I’m revisiting the .25-caliber Marauder because I never really got to test it properly the first time. Also because having tested the .177 Marauder, I felt this big gun needed to be reported at the same time. You see, Marauders are good sellers at Pyramyd Air, and several blog readers asked for this specific report.
There’s one more reason for testing this particular Marauder. It’s an entirely different rifle than the .177 we’ve been testing. Yes, all the controls work the same on both rifles and the external dimensions are the same, but a .25-caliber pellet changes the very nature of the rifle in the same way that a one-ton pickup truck differs from a compact truck from the same manufacturer. The .25 Marauder is a BIG air rifle! Big in terms of the magazine and the hole at the end of the barrel. So, this isn’t the quiet little sniper rifle we’ve come to know. This is a hunting air rifle.
I linked to the recent tests of the .177 Marauder simply because I won’t be covering all of the same ground here that I already covered there. This report will cover new ground.
The lauan stock
We are fortunate to have a test rifle with the much-maligned lauan wood stock. It may be made from lauan…I don’t know, but I’ve read so many bad remarks about this stock that I was shocked to realize that this test rifle has one. Shocked because it isn’t bad at all! It has a nice plain grain. It feels lighter than the beech stock on the earlier .177-caliber Marauder we’ve been looking at, and it’s shaped just as nicely. The checkered areas have grown smaller on the new stock, but the cheekpiece still rolls to both sides of the butt, making this an almost fully ambidextrous rifle. Only the location of the bolt handle, which cannot be changed, favors right-handers over southpaws.
By the way, another name for lauan wood is Philippine mahogany. I’ve seen this wood used in furniture, and it doesn’t receive such a bad rap. It’s a hardwood, but it grows fast enough to be a renewable source of wood for many markets, including plywood products. I think the bad reputation comes from the fact that lauan is often used to skin low-quality hollow-core interior doors. People see that these doors can’t stand up to outside environments, and they think it’s because of the wood used in them. But lauan is not especially weak when used by itself.
I do find this wood to be thirstier than beech when I rubbed the stock down with Ballistol. So far, it’s soaking into the pores quite fast, leaving a dry, matte surface behind.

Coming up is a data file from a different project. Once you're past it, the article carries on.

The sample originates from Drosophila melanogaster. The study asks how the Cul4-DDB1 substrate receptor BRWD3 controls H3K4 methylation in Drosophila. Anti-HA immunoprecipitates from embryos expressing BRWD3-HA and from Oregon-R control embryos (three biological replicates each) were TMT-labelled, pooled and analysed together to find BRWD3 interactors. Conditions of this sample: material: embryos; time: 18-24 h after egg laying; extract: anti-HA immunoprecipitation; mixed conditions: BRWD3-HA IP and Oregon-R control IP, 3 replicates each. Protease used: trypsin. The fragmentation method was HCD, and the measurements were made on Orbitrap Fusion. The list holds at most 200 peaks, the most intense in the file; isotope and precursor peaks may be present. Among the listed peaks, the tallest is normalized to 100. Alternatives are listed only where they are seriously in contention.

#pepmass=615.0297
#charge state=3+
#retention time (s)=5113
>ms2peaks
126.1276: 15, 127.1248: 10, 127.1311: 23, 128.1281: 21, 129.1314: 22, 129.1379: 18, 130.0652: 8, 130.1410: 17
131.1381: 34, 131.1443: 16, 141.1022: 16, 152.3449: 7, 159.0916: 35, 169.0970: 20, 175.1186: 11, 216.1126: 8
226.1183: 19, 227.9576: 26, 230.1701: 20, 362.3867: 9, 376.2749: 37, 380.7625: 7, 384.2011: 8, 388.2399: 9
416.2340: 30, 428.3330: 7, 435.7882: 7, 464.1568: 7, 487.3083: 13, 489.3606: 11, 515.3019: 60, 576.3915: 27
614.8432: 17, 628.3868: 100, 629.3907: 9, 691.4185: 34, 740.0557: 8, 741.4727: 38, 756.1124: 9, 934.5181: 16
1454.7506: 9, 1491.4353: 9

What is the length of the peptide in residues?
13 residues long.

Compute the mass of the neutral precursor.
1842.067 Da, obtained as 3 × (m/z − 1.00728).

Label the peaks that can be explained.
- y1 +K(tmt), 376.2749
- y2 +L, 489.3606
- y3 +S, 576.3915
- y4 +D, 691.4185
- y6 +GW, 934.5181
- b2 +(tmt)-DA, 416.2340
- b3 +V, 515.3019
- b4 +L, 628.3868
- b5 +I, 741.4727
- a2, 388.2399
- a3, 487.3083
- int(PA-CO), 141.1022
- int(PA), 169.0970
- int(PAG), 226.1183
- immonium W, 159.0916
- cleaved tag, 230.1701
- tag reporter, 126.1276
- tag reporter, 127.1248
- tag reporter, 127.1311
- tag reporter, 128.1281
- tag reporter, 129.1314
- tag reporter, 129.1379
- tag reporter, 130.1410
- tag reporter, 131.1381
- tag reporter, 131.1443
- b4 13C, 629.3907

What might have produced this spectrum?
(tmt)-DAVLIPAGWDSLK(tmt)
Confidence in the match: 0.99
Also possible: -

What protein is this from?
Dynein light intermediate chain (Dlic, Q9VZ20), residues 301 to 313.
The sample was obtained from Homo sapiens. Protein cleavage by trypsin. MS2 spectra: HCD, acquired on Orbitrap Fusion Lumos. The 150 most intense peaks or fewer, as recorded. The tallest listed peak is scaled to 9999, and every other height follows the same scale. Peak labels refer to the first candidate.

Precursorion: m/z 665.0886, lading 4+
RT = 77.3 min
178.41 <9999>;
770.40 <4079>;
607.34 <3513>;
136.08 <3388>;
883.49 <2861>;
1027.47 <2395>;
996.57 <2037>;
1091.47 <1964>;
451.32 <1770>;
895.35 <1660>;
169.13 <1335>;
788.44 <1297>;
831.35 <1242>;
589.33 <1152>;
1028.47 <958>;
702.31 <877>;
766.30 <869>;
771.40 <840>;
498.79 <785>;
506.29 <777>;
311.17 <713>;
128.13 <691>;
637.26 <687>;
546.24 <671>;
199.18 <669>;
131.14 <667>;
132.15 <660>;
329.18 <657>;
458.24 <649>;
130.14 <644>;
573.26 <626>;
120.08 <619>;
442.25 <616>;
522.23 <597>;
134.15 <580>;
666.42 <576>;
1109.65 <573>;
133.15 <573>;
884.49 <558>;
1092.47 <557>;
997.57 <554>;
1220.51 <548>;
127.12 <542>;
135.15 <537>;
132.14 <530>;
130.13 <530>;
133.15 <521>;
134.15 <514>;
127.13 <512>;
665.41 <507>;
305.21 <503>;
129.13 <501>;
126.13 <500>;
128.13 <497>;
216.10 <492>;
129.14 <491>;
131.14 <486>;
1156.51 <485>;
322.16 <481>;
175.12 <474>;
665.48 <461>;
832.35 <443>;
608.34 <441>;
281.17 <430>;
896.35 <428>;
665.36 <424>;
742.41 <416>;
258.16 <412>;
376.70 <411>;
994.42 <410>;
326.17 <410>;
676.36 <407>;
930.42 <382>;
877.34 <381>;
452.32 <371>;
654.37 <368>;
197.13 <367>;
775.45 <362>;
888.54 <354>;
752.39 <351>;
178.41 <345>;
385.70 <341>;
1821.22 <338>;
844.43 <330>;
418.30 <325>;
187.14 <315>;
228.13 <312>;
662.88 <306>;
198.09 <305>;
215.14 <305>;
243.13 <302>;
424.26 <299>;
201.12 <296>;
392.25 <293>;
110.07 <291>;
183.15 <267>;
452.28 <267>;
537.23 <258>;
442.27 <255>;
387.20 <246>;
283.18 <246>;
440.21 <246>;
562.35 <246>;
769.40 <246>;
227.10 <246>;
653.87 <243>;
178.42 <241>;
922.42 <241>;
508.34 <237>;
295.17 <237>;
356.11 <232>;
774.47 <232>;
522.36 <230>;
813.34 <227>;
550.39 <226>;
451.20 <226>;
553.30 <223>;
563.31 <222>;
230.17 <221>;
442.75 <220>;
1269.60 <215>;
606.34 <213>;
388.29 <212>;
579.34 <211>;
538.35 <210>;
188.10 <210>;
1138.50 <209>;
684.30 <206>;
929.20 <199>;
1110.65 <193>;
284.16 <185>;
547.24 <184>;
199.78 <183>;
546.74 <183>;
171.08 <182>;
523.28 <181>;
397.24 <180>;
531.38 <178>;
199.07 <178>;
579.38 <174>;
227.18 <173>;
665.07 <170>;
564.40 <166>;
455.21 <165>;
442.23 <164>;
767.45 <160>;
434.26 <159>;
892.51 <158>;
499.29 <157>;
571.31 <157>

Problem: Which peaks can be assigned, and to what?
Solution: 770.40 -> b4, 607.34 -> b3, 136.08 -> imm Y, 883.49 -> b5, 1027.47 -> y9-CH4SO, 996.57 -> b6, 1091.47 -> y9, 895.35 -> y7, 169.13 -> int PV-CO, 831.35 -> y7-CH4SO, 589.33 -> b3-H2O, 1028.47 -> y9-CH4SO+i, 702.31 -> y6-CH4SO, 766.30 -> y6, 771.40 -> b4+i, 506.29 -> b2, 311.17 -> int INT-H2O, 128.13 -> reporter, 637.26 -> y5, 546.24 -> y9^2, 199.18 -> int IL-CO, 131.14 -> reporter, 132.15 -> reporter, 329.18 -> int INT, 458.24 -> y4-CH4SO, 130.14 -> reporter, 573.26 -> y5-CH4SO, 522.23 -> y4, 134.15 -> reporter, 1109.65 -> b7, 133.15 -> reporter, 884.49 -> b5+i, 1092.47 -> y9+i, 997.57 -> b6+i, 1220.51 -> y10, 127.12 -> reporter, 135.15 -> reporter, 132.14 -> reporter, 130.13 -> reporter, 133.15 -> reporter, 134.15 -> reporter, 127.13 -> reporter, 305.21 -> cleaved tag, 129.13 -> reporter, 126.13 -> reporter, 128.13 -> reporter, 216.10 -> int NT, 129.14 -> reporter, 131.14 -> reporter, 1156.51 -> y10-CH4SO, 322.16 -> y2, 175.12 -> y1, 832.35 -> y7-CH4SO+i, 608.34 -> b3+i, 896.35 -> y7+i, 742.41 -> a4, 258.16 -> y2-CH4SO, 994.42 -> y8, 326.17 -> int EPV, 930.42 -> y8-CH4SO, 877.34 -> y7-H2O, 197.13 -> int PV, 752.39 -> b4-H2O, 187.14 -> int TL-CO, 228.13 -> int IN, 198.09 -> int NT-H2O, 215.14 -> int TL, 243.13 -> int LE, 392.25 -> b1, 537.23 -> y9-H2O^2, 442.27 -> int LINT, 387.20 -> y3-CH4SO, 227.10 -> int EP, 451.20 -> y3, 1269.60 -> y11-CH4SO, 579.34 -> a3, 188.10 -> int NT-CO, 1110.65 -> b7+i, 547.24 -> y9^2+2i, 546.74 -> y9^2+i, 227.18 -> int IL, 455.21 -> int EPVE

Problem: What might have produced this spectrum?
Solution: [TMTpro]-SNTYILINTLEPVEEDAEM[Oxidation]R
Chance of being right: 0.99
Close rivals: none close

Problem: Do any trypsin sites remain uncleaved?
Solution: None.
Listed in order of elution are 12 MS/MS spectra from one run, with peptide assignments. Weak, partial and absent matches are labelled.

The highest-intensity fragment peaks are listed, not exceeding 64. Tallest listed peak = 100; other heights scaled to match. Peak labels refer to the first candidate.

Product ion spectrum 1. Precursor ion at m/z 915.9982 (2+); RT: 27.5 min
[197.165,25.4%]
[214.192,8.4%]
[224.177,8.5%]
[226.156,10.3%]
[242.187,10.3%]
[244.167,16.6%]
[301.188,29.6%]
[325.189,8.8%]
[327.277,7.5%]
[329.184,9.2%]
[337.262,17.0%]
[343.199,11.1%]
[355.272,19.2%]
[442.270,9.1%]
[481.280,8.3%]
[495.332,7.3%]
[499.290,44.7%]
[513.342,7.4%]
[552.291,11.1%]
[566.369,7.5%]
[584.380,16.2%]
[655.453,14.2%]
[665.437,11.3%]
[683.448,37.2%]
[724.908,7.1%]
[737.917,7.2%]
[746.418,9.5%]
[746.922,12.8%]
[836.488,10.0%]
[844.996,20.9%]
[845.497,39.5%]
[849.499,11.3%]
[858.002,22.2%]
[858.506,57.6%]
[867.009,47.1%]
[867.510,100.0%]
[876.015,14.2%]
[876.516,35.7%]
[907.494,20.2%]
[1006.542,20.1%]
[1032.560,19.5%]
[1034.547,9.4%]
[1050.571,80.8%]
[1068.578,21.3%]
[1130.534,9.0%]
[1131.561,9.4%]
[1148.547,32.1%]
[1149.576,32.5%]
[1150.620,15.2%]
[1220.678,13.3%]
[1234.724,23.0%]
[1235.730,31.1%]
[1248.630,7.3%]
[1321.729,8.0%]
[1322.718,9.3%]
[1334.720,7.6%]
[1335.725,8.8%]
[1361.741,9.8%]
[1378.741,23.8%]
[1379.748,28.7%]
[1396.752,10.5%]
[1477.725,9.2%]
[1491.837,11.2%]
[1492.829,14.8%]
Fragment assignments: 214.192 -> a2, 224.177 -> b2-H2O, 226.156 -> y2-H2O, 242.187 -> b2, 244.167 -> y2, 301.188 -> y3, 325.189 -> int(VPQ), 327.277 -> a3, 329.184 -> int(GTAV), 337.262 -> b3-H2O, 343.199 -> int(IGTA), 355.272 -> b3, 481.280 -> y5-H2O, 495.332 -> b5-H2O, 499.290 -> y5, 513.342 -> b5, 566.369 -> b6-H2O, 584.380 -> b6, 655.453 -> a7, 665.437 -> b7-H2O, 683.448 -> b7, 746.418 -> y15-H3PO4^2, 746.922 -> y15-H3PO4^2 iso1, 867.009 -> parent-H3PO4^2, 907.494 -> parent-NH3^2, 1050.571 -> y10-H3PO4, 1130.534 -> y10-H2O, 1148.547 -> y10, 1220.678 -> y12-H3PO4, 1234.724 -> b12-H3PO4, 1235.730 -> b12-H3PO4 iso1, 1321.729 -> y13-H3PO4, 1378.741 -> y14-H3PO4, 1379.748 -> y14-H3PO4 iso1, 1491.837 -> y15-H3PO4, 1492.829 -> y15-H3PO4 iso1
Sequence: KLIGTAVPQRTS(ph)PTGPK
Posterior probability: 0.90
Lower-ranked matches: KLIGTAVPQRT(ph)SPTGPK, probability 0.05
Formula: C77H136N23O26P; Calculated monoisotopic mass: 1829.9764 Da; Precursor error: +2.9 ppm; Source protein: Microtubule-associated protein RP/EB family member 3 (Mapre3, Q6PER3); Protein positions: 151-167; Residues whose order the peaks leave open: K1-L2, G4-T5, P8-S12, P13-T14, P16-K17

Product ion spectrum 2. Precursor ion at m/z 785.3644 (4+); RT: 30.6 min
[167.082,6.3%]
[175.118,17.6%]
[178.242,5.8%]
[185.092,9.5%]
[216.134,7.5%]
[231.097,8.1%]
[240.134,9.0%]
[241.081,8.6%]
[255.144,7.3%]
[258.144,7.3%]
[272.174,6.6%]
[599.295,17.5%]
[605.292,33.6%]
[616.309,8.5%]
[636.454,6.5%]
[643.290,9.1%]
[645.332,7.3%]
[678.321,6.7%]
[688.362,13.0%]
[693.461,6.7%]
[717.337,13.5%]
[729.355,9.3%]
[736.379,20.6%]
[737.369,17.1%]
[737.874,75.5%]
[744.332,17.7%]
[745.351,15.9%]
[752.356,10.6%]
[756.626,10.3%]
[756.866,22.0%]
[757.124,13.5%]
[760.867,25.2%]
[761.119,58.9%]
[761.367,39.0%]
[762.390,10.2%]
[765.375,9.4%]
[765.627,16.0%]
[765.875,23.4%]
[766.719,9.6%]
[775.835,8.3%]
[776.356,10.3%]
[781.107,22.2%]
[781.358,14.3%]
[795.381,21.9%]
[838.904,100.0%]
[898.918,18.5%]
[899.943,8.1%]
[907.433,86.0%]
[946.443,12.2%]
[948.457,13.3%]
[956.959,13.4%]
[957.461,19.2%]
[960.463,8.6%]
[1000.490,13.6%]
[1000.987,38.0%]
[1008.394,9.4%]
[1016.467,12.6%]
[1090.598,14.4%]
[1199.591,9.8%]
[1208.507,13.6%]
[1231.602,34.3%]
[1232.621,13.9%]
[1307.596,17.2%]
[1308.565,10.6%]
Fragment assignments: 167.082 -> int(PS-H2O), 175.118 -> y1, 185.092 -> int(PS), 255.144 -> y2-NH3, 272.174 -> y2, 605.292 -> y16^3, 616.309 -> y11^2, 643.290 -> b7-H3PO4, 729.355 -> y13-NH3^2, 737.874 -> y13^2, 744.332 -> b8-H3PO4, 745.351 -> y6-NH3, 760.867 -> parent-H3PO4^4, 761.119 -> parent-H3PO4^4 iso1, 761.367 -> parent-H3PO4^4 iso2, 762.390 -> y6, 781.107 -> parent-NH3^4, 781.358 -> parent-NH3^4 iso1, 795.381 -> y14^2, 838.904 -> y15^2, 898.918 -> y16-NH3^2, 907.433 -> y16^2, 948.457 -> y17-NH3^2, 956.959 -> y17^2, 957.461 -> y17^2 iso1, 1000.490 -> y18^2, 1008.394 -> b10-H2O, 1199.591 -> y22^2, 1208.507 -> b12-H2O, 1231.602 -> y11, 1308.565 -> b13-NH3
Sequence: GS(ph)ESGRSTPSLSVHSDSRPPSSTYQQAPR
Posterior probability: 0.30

The test rifle has no scope mounted, so I’m taking the opportunity to install a new UTG 6-24X56 AO Accushot SWAT scope that Leapers sent for me to test. I’ll give you a separate report on the scope, so I’ll just mention it for now. The scope comes with 30mm rings that have Weaver bases, and the Marauder scope rail is for 11mm bases; fortunately, I also have a set of UTG Weaver-to-11mm or 3/8″ dovetail adapters that allow Weaver rings to fit on 11mm rails, so these rings will fit.
Power and setup
I can tell you right now that this Marauder rifle is shooting in the 38-40 foot-pound region, so it’s a proper thumper! I know that from the last set of tests Mac ran in 2010. But I plan to run the tests all over, just as if I never tested the gun at all. I probably won’t tune the rifle to shoot with less power or at a lower maximum fill pressure because we’ve already seen how that goes in the test of the .177 Marauder. I do plan to adjust the trigger to be as nice as the one on the .177 rifle, but I doubt I’ll say much about that because it’s ground we’ve already covered.
The rifle is set up to work with slightly less than 3,000 psi right now, and I don’t see changing that. I’ll confirm what the max pressure is, and only if it’s several hundred pounds below 3,000 will I make any adjustments.
The accuracy test is where I plan on spending most of my time. There are so few accurate .25-caliber pellets, so I’ll do some comparison testing with several pellets at 25 yards. The best pellets from that test will make it to the 50-yard test. I’ll modify my 25-yard test to include more pellets than I normally shoot because the world of .25-caliber pellets is so small that we really can’t afford to overlook a possible good one.
.22 caliber Marauder
While I test the .25-caliber rifle, I’m awaiting the arrival of the new Marauder with synthetic stock. I hope to get one of those in .22 caliber, which will give me my first chance to test this rifle in that caliber, as well as testing the new configuration stock and the altered trigger.
The rifle I’m now testing is 3 years old and was made in .25 caliber from the beginning. The magazine is therefore much thicker than one made for a .22-caliber or .177-caliber rifle. Instead of holding 10 pellets like the 2 smaller calibers, the .25 caliber magazine holds 8.
The rifle’s remaining dimensions and specifications are the same as those of the smaller-caliber Marauders. The overall weight will vary with the density of the wood in the stock, but this new wood seems to be less dense than what was used in the past.
When I picked up the test rifle, I noticed that it’s still holding a charge of air. The last time it was shot was in April 2012, so how’s that for holding a charge?
So, sit back and relax. There’s a lot more Marauder coming your way!